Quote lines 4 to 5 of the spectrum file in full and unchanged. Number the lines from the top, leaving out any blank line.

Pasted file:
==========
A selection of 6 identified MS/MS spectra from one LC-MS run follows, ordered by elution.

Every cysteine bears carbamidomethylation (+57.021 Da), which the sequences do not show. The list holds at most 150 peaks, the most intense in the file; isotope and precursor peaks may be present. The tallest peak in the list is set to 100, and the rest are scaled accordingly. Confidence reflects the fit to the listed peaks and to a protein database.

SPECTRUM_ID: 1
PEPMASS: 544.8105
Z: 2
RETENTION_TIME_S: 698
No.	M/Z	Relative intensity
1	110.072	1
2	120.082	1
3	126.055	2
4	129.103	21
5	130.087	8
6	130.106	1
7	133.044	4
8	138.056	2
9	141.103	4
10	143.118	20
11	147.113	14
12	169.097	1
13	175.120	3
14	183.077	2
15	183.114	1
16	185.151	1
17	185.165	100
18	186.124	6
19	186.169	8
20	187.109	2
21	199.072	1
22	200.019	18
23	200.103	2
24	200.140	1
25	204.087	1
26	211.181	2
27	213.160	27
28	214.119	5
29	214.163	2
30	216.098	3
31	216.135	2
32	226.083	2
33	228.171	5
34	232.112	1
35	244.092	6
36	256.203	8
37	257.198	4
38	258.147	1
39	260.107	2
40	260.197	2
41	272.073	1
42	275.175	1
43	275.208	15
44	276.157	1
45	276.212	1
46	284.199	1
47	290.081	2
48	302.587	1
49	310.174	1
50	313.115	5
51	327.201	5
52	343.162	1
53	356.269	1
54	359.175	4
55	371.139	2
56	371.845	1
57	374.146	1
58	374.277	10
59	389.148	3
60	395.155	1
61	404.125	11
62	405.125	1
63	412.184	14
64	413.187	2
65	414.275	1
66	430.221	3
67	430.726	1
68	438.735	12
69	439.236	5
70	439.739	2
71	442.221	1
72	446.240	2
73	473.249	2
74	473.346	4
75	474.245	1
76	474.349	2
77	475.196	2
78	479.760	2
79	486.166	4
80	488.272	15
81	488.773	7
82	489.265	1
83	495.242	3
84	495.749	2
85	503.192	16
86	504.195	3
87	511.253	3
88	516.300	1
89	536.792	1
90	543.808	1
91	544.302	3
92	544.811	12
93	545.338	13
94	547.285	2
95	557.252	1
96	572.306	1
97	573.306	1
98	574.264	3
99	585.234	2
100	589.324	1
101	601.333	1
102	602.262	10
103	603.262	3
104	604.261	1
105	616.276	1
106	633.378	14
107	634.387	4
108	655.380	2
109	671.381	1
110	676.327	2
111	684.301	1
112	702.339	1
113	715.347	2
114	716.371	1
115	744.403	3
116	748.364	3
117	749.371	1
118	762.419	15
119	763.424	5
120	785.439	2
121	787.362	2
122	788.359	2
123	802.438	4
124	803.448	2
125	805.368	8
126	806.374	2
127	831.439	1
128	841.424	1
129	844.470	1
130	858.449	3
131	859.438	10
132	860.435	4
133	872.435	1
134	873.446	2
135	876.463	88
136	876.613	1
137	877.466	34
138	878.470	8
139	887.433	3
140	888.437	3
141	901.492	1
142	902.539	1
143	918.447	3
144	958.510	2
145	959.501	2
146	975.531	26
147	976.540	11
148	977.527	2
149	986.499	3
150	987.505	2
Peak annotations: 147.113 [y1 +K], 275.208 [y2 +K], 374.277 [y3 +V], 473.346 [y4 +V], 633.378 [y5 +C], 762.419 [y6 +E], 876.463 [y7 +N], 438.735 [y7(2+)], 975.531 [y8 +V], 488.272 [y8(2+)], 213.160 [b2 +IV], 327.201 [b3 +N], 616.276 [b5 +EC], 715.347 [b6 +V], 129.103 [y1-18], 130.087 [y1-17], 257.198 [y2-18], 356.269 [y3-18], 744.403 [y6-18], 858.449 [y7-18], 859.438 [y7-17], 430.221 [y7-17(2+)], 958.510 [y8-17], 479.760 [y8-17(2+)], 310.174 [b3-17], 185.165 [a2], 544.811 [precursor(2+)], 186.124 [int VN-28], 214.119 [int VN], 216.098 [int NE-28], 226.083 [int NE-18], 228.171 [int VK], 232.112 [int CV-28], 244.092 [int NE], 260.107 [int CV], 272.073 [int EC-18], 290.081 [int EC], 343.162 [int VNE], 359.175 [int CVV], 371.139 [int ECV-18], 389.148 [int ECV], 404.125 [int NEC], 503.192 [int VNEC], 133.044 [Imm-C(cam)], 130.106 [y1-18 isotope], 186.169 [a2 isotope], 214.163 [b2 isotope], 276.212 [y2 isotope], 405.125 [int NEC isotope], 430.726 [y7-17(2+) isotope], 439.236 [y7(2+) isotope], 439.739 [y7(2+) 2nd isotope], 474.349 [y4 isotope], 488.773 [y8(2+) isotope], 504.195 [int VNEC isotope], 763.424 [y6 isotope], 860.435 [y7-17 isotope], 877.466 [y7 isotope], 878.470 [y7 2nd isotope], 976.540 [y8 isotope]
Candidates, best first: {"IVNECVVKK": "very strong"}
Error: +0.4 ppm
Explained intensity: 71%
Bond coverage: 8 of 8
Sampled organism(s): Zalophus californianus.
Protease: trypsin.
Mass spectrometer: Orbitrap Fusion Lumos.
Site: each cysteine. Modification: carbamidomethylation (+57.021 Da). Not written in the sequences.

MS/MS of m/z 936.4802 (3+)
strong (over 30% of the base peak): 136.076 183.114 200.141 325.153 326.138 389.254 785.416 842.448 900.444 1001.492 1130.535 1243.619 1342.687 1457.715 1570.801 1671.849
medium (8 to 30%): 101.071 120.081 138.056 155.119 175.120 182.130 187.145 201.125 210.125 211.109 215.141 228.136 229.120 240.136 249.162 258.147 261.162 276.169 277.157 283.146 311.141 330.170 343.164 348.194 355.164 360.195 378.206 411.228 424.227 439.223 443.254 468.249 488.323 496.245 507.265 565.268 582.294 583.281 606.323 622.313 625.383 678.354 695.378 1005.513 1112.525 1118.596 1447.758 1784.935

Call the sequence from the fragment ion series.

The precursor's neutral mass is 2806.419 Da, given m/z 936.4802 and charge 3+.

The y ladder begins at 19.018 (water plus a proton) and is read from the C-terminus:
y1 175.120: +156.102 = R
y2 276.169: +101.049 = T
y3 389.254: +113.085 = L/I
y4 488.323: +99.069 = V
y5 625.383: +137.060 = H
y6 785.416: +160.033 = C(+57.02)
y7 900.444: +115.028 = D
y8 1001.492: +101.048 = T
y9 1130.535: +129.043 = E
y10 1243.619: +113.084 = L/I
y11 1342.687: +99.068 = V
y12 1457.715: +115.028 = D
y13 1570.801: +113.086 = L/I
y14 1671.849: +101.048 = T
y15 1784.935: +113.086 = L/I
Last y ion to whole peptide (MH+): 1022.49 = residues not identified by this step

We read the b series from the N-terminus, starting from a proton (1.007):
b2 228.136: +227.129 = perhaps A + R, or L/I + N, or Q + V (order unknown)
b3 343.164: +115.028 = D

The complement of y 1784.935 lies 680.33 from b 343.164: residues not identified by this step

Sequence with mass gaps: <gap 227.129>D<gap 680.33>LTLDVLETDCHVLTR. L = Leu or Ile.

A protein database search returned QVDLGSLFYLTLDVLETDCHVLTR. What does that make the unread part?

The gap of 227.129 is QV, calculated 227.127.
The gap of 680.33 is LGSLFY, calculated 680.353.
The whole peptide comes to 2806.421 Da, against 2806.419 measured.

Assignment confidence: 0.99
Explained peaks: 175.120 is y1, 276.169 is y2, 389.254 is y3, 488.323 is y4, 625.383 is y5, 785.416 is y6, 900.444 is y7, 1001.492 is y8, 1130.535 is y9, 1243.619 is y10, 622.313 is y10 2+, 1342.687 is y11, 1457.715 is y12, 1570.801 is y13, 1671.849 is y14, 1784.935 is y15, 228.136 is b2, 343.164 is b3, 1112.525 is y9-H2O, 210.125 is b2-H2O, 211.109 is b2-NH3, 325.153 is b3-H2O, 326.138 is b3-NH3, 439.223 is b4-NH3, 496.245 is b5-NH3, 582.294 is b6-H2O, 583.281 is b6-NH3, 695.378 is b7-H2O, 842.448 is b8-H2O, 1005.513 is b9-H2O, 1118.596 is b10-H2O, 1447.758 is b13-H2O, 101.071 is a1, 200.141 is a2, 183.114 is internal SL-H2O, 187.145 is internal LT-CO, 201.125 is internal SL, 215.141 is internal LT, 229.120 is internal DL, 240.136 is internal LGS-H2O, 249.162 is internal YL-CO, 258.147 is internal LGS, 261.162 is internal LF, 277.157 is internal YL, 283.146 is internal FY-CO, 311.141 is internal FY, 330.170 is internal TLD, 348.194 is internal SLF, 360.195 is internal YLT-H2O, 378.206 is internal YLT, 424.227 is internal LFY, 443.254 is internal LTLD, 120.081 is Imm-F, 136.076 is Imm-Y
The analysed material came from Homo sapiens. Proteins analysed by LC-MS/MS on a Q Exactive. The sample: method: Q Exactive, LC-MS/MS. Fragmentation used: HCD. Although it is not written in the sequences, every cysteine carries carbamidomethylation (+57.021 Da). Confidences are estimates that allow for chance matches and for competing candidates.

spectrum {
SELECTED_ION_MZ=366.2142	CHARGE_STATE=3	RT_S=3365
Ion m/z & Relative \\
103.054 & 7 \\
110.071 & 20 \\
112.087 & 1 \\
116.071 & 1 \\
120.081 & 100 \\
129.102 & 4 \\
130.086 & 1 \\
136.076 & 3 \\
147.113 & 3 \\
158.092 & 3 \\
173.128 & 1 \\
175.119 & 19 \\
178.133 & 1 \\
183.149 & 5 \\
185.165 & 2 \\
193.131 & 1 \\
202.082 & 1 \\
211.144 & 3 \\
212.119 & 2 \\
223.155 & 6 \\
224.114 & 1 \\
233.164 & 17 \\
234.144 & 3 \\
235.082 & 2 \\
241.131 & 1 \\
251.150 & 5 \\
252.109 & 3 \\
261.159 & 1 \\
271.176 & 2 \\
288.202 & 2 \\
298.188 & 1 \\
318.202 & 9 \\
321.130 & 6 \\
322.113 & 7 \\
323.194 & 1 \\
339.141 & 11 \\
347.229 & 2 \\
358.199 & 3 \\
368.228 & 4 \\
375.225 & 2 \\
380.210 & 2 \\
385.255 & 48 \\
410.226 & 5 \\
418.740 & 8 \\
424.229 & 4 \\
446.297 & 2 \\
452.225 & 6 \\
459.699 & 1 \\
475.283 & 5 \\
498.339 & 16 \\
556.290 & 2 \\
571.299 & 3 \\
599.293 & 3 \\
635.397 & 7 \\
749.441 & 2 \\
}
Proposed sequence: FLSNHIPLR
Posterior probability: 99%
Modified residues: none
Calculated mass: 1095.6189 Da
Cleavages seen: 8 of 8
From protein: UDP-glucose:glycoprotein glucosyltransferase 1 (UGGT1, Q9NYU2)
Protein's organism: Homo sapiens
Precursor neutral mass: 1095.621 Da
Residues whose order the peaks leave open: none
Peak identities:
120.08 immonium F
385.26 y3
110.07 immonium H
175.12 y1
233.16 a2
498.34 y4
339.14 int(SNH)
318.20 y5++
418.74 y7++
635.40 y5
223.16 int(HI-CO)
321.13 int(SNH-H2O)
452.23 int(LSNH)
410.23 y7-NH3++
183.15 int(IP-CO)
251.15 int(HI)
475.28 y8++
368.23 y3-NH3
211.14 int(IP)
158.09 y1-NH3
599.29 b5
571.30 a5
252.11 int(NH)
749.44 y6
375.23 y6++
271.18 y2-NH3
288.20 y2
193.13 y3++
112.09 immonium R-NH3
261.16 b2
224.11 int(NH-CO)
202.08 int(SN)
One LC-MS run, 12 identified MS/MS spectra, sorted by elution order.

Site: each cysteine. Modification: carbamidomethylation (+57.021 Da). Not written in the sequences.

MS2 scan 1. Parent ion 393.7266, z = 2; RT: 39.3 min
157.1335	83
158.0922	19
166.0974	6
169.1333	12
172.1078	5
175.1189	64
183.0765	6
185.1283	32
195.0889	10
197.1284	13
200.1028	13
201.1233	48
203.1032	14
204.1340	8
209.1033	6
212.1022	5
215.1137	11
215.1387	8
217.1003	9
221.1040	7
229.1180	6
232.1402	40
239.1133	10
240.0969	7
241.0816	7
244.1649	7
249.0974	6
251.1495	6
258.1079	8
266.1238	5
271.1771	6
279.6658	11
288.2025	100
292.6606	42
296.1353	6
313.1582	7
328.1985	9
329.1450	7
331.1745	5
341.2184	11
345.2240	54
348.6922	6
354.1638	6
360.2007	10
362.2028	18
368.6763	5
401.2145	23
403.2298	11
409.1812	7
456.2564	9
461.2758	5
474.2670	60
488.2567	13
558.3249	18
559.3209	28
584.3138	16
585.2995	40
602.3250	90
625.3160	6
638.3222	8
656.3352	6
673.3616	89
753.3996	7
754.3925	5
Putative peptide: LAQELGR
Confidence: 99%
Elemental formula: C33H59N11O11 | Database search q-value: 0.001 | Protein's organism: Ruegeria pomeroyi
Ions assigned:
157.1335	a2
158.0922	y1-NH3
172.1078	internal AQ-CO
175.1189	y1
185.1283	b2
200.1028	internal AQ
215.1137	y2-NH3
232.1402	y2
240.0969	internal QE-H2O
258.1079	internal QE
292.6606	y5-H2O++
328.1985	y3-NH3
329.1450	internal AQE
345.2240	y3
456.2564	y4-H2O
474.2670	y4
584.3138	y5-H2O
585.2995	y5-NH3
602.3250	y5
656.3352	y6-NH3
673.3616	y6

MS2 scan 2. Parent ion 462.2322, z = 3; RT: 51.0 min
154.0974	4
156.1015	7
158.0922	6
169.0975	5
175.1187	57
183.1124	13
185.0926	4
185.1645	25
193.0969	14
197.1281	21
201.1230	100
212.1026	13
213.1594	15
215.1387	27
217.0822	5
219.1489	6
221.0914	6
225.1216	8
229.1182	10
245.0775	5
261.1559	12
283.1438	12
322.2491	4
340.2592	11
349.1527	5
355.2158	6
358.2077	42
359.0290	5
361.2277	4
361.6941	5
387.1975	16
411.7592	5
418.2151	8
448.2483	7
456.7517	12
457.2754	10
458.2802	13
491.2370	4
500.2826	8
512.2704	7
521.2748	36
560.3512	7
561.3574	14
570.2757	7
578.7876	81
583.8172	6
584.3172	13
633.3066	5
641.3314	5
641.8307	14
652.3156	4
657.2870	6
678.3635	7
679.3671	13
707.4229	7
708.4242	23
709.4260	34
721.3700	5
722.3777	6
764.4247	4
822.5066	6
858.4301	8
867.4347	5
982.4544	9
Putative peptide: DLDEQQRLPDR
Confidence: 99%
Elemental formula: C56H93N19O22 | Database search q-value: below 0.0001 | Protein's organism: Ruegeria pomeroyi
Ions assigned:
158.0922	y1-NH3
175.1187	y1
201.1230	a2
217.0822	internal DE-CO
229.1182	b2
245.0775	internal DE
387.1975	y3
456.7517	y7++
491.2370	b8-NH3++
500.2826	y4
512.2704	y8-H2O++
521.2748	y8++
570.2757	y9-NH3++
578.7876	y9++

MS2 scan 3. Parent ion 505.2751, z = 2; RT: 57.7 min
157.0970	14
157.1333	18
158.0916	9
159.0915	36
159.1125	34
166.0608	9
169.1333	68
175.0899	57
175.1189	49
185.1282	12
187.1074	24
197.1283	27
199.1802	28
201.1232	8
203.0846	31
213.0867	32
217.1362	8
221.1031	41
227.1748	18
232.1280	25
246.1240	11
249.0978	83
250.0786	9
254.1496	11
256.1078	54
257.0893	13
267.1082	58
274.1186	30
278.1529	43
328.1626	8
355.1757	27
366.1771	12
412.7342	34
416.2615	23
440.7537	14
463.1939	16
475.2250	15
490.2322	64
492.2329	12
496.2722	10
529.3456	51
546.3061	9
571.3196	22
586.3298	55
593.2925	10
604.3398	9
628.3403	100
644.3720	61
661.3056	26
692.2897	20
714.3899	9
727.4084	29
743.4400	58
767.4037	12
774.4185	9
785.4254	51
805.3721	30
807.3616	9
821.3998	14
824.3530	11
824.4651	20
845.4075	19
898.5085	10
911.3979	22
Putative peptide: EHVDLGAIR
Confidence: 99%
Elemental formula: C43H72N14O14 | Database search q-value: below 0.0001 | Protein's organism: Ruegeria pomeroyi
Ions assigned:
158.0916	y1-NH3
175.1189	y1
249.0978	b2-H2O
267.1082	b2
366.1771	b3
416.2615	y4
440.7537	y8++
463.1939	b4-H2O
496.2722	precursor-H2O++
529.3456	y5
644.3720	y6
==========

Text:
PEPMASS: 544.8105
Z: 2